An Irish bishop claimed that people who voted Yes in the Eighth Amendment Referendum have sinned and should go to confession.
Bishop of Elphin Kevin Doran says people who voted Yes “knowing and intending that abortion would be the outcome” should consider attending confession.
Ireland voted to repeal the Eight Amendment by an overwhelming 2-1 majority with Donegal being the only county to reject the referendum.
However, Bishop Doran, whose diocese is in Co Roscommon who voted in favour of the latest change to the Constitution by 57.2 to 42.8 per cent, suggested that voting Yes was a decision that “impacted on a relationship with God.”
He told Sean O’Rourke on RTE Radio 1: “As they often say, every person’s vote counts therefore every person’s vote has both a moral and political significance.
“The first thing I would say is that the Catholic Church is a family and nobody ever gets struck off.
“What I would say to a Catholic who voted Yes is this: ‘If you voted Yes, knowing and intending that abortion would be the outcome, then you should consider coming to confession where you would be received with the same compassion that is shown to any other penitent (person).’
“And confession is of course absolutely between the priest and the penitent. All sins are decisions that impact on our relationship with God.”
When asked if he believed voting Yes was a sin, he replied: “If they knew and intended abortion, yes I think so.”
Asked whether a person who voted Yes should be allowed receive communion at the altar, he added: “I think that’s a matter for their personal conscience because I obviously can’t see into someone’s heart or soul if they go up to the altar.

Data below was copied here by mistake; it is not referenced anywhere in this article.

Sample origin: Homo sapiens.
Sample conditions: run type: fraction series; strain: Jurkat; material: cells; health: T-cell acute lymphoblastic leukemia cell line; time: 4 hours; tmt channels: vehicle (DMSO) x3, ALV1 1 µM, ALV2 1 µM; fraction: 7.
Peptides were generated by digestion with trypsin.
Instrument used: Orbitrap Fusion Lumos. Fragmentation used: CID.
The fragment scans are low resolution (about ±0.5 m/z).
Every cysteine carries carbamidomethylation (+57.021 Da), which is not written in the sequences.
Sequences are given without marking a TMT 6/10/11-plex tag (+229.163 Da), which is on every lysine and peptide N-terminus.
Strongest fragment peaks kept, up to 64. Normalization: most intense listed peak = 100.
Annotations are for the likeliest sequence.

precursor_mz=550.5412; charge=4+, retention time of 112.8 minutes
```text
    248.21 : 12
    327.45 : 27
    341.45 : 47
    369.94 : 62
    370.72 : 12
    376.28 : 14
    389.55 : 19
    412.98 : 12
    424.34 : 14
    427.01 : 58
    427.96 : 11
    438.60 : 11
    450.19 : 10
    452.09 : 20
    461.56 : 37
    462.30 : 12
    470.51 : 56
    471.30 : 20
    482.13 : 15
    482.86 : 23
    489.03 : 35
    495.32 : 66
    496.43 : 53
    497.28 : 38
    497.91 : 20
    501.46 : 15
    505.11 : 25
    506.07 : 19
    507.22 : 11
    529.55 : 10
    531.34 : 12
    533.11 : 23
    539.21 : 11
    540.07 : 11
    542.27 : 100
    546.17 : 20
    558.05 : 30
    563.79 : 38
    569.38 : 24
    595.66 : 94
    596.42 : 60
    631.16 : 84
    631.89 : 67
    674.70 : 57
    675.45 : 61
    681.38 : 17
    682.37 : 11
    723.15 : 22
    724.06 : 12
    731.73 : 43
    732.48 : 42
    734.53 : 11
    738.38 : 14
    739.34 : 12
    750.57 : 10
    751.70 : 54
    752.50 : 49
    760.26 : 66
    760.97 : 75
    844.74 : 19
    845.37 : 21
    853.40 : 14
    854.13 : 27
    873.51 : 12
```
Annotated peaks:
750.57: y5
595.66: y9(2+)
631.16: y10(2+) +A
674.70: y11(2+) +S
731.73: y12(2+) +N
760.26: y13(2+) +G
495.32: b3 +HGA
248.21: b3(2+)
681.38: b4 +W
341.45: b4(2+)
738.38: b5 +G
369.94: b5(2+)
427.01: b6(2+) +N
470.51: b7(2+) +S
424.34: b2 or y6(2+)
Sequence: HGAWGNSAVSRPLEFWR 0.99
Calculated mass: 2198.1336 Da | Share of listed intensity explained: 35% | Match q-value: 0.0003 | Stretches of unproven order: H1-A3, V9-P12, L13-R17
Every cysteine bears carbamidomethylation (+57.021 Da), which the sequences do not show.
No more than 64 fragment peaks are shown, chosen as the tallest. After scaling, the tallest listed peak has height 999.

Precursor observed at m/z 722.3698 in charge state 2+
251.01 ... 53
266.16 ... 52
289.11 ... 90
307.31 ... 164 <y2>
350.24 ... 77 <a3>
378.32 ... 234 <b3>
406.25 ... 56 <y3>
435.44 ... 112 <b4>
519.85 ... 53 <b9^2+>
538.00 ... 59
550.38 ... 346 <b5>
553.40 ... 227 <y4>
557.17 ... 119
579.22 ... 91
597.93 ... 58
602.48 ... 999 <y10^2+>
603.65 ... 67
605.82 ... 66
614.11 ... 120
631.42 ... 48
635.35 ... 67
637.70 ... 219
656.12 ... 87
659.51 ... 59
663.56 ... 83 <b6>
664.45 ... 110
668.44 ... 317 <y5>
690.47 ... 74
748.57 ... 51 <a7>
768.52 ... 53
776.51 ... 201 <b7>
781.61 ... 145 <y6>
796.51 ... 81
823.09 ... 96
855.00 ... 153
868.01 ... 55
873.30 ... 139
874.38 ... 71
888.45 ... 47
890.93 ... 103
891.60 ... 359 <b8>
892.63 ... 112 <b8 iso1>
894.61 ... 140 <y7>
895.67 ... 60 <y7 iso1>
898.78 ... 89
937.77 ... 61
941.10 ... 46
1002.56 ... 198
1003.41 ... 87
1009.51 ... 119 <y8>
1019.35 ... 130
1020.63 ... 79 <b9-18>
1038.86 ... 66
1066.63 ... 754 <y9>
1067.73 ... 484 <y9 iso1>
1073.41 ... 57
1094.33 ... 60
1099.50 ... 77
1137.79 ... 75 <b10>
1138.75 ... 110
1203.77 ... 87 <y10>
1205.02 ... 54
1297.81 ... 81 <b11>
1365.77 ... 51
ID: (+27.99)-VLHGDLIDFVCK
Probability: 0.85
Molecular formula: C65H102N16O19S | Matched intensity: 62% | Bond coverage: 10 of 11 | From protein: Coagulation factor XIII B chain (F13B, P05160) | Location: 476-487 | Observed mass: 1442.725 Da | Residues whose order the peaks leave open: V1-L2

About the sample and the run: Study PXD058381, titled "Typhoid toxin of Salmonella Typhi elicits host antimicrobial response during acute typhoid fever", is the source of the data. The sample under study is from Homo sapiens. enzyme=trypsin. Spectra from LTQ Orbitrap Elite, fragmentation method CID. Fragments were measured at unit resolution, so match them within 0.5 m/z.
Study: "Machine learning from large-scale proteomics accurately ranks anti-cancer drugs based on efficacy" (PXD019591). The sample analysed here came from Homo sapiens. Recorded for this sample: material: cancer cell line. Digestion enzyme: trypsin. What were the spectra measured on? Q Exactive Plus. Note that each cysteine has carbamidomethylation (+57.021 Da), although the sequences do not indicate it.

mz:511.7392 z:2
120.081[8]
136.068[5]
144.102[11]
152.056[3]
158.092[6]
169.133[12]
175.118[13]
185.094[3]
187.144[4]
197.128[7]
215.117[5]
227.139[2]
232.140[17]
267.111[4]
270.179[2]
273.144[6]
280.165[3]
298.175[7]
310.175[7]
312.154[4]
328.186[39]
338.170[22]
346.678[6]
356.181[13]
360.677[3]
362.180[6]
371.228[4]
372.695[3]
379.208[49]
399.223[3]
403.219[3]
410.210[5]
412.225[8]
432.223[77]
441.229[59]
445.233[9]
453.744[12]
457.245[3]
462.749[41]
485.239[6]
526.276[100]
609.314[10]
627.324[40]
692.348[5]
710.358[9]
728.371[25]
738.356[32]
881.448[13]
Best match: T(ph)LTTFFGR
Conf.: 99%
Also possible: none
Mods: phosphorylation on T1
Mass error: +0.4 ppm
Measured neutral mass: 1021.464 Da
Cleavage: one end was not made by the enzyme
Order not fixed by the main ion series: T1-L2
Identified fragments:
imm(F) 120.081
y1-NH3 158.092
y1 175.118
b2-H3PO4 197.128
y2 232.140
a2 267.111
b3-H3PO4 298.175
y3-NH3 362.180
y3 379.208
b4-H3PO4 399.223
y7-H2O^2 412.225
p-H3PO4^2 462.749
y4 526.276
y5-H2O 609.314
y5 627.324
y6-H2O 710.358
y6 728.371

“In my 40 years serving as a priest I have never turned anyone away from the altar because the presumption that when people come up to the altar is that they come up in good faith.
“I also believe this is about people to take personal responsibility for their own relationship with God and their own relationship with the Church.”
The final tally showed the referendum was backed by two thirds of voters – with 66.4 per cent going for Yes and 33.6 per cent for No.
In total, 1,429,981 were in favour as opposed to 723,672 who were against.
Commenting on the huge vote in favour of repealing the Eight Amendment, Bishop Doran said: “The result was obviously quite clear cut and personally I’m surprised by the extent of it.
“I was conscious that there seemed to be a kind of a silent vote, we didn’t know which way it was going to go.
“Considering that the proposals of the Government were clearly on the table, I do find it surprising that the majority of people voted for this.